The Feyli Kurds pay the price for their ethnicity and sect

Photo credit Unsplash website

Soran Mohammed

The Feyli Kurds, as members of an Iraqi minority community, have struggled for decades for their rights, paying the price for their ethnicity and sect. Nonetheless, their persistence has been critical to overcoming threats to their language and identity.

The Feyli population is estimated at 800 thousand, the majority of which resides in Diyala, Baghdad, and Wasit provinces.

The Feylis are Kurds by ethnicity and Shia by their sect; identities which justified their prosecution as minorities throughout Iraqi history. Therefore, they seek to concentrate their efforts on group unity so that they may have an role in decision-making processes. 

Haji Dawd As’ad, head of the Feyli Kurds Organization based in Kirkuk, said that Feylis are trapped between two governments. “When we ask the Kurdistan Regional Government for our rights and discuss our issues with the authorities, they say that we are Shia and do not help us. The federal government too says that we are Kurds and they create barriers for us.”

The Feylis want representation in the Iraqi Council of Representatives and provincial councils, and to have a role in legislative and decision-making process. “We want our representatives to defend the Feyli Kurds,” As’ad said.


The opening of Feyli Kurds Organization in Kirkuk, 2020

The Felyi Kurds have only one seat in the Council of Representatives, an MP from Kut province elected in accordance with the quota system. Before parliament dissolved the provincial councils last year, the Feyli community was also represented in the provincial councils of Baghdad and Wasit.

However, no seats have been allocated to the group in the Kurdistan Region parliament or the provincial councils in the region.

As’ad claims that the Feyli Kurdish minority is one of the largest minority communities in Iraq and should be given a larger role in government. “Even in Kirkuk, there has been no [Feyli] representative in the provincial council, even though 2,800 Feyli Kurds live there.”

Even in Kirkuk, there has been no [Feyli] representative in the provincial council

The Feyli Kurds Organization office in Kirkuk, which opened this year, strives to bringing the Feylis together and enhance cooperation between them to strengthen their influence.

These attempts to improve the Feylis’ representation coincide with the formation of the new Iraqi government led by Mustfa al-Kadhimi, who has prioritized holding early elections.

Consequently, the Feylis have begun efforts to make a stronger showing in the next election and to form a united front in Baghdad, where 400 thousand of them reside.

Nasrin Mohammed Karim, an activist for women’s and Feyli Kurds’ rights, told KirkukNow: “We faced major issues during the rule of the Baathist regime, especially in the 1980s. The current obstacles require Feyli Kurds to come together to make a difference and to exercise their rights.”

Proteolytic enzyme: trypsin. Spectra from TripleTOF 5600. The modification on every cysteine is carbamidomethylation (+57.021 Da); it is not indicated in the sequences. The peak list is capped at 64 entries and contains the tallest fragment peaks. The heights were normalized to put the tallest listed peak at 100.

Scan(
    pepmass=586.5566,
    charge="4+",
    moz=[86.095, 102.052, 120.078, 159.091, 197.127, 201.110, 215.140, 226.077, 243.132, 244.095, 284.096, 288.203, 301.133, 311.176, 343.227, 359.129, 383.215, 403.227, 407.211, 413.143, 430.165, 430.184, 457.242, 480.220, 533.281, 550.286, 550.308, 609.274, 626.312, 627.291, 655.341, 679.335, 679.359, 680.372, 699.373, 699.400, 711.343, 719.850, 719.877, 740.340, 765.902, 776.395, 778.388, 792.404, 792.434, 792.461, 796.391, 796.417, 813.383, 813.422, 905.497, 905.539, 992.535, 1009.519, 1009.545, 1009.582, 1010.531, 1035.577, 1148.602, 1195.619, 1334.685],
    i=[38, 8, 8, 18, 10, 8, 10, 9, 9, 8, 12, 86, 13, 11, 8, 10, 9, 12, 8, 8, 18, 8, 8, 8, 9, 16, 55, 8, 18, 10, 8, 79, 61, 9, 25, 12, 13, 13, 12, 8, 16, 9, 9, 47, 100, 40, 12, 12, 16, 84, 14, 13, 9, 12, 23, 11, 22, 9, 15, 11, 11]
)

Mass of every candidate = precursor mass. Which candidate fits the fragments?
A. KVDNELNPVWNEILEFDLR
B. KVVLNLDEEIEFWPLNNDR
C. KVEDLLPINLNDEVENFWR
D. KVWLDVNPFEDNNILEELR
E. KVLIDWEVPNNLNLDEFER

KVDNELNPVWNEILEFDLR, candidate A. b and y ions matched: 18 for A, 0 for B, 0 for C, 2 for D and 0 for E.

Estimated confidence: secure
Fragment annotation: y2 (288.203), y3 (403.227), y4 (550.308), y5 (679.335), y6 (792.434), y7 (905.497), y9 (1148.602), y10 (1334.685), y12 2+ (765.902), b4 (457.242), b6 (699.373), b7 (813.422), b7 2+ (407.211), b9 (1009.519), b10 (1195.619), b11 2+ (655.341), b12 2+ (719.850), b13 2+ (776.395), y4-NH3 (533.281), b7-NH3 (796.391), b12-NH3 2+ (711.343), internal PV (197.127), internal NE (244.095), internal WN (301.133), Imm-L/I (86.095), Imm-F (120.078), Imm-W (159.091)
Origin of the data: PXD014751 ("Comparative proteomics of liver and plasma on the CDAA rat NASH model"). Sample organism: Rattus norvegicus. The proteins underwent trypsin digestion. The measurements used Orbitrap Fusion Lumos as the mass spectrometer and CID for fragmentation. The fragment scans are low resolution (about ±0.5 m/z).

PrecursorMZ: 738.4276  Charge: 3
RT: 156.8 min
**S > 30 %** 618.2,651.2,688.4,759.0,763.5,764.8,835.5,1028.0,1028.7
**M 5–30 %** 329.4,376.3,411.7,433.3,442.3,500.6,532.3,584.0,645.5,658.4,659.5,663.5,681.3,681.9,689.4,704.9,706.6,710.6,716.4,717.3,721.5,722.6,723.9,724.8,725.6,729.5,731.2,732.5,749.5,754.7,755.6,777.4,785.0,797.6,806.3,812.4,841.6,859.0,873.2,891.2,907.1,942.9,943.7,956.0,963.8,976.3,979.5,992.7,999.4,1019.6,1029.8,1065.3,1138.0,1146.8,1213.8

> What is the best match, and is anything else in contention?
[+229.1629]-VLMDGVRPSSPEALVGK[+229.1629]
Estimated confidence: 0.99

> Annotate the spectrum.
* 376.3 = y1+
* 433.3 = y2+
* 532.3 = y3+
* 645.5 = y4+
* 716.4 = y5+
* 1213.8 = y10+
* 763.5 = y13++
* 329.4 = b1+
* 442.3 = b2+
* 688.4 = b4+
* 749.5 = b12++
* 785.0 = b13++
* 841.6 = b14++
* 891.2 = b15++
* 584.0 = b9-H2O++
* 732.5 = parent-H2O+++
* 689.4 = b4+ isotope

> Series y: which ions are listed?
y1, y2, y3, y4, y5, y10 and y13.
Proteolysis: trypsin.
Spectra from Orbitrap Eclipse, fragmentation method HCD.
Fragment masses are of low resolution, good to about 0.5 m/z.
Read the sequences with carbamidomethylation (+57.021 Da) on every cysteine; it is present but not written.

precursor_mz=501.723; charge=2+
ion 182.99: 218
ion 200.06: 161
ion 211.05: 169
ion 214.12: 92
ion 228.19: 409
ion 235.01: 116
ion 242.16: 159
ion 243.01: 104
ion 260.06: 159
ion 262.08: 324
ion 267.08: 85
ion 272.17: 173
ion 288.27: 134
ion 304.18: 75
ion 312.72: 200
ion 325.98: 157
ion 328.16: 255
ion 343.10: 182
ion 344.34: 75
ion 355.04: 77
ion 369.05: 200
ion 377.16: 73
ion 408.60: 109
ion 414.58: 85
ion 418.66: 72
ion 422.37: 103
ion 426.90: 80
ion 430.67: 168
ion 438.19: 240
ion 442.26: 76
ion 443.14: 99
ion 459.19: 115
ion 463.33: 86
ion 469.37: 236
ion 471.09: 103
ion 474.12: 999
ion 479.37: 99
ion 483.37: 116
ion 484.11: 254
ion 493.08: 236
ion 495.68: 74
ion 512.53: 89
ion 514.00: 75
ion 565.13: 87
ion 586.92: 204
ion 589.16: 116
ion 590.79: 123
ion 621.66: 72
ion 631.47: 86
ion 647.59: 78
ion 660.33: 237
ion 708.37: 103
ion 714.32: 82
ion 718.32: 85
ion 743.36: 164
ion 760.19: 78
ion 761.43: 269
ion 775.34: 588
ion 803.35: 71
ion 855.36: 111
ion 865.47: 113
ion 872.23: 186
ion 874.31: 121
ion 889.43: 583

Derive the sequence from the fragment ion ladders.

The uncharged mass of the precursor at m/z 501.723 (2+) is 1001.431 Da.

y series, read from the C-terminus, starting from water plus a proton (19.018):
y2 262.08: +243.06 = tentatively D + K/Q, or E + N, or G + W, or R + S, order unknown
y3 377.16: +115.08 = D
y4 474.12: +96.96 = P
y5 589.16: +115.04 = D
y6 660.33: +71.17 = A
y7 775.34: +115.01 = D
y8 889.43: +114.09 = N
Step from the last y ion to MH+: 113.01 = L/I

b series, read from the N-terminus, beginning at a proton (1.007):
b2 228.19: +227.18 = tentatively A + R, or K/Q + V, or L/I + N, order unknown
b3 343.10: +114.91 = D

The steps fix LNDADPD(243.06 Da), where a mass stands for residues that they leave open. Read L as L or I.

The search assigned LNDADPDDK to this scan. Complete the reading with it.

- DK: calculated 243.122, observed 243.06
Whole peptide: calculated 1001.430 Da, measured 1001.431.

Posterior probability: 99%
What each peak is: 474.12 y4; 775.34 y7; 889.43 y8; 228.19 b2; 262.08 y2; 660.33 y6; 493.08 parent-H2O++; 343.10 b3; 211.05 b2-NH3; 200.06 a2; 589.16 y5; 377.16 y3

Photo credit Unsplash website 

The Feyli Kurds faced forced relocation, persecution, and the revocation of their citizenship under the former Iraqi Baathist regime because of the group’s identity as both Kurdish and Shia. These crimes were recognized as acts of genocide by Iraq’s Supreme Criminal Court in 2010.

“The Feyli women have suffered greatly. The first woman executed by the [Ba’athist] regime because she demanded rights for [Feyli Kurds] was Layla Qassem,” Karim added.

Karim said, “what is important and what makes us proud is that we still stand on our feet, and we have continued the path of our ancestors. We will continue until we claim our rights.”

What is important and what makes us proud is that we still stand on our feet

The Feyli Kurds have their own dialect, culture, and traditions but have been persecuted because of their ethnicity and sect.

Ali Ahmad Feyli, 54 years old, a political analyst, thinks that the allocation of a quota seat to the Feyli Kurdish community was a step in the right direction. He told KirkukNow previously, “we should also have our own representative in the parliament to remind [the Iraqi government] of the neglected needs and demands of the Feyli Kurds.”

Majority of the Feyli Kurds returned to Baghdad after the fall of the former Iraqi regime in 2003, but many again abandoned the city due to the threats from armed groups.

Ahmad Feyli claims, “during the [Kurdistan Region’s independence] referendum campaign in 2017, we were threatened; not because of our sect but because we are Kurds.”

Feily believes that these threats are “attempts to assimilate us and eliminate our dialect and culture.” He added, “systematic plans are in place to do that.”

Attempts to assimilate us and eliminate our dialect and culture

If current conditions require that the Iraqi religious and ethnic minorities take part in political processes, then for the Feyli Kurds, there is an additional struggle for “unity and to preserve language and identity,” Khalil Shwani, head of the Cultural Community of the Feyli Kurds Organization told KirkukNow.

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